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Common Uses of Foam ] Polyurethane Foam Properties ] [ AMA Article on Toxicity ] Open Cell vs. Closed Cell ] Freon as a Blowing Agent ] HFC Comparison ]

Excerpt from "Toxicology of Urea Formaldehyde and Polyurethane Foam Insulation"

by John C. Harris, MD; Barry H. Rumack, MD; Franklin D. Aldrich, MD, PhD

As printed in the Journal of The American Medical Association, Jan. 16, 1981, Vol. 245, No. 3  (Copy of complete study available upon request)

Polyurethane Foams

Background

When toxicity from urea formaldehyde foam insulation became publicly known, the Rocky Mountain Poison Center received numerous calls regarding polyurethane foam. Toxicity of polyurethane foams is restricted to the manufacturing process, except during fires. Each year, many thousands of tons of polyurethane foams are produced for applications ranging from structural members to pillows. When used as structural insulation, polyurethane foam "sandwiches" of outer paneling, foam core, and inner wall are transported to the job site and assembled onto the framework of the building. Because of the high R value of polyurethane forms, this insulation material has become popular for new housing construction.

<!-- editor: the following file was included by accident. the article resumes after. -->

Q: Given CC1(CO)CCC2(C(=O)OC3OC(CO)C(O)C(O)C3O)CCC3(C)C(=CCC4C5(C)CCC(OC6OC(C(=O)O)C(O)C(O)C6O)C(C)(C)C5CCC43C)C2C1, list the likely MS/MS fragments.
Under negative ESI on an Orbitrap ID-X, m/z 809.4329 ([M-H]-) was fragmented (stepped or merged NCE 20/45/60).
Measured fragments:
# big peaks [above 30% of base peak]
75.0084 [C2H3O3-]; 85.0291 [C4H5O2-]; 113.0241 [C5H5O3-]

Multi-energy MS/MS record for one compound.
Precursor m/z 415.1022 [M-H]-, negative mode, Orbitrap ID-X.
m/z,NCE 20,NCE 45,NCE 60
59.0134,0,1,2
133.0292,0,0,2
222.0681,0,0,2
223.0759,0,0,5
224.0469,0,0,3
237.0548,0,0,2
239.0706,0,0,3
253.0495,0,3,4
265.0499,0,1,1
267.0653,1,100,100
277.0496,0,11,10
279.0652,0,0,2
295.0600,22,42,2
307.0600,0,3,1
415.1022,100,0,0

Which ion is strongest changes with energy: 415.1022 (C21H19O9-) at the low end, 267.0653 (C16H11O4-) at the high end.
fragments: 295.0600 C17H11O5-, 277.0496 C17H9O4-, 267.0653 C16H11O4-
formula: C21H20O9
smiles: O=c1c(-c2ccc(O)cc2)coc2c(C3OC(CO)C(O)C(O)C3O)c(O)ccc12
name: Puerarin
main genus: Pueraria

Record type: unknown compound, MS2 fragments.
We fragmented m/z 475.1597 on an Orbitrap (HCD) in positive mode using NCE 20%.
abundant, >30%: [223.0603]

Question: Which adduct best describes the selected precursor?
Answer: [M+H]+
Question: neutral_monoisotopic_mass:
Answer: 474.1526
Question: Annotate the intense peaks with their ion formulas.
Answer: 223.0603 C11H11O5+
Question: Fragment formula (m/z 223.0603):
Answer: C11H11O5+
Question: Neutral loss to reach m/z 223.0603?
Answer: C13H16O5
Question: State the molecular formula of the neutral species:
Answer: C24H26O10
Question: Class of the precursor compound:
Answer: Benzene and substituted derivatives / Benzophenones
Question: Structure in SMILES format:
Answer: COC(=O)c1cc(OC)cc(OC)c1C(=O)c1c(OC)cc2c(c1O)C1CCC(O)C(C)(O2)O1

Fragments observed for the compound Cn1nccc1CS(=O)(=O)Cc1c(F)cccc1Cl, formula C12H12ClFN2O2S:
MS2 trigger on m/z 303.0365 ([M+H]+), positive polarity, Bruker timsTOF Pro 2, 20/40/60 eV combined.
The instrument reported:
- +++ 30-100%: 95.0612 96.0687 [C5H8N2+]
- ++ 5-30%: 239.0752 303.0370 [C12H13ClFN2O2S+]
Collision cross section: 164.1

Technical Aspects

Polyurethane foams may vary in physical state from tough, rigid solids that can be used for insulation, molding, and structural applications to very soft flexible materials that are suitable for seat cushions. Density of foams may range from approximately 8 kg/L to 1kg/L, depending on the purpose for which the foam is designed. Formation of polyurethane foam involves reacting or difunctional or multifunctional alcohol (polyol) with an aromatic isocyanate in the presence of a blowing agent, catalyst, and surfactant.

A fully cured polyurethane foam contains no residual isocyanate or polyol and, in contrast to the urea formaldehyde foams, presents no problems of bleed-off of toxic products. Only fully cured panels are used in home insulation, and there have been no reports of human toxicity caused by this insulation material. For more information about toxins released from insulation during a fire, click here.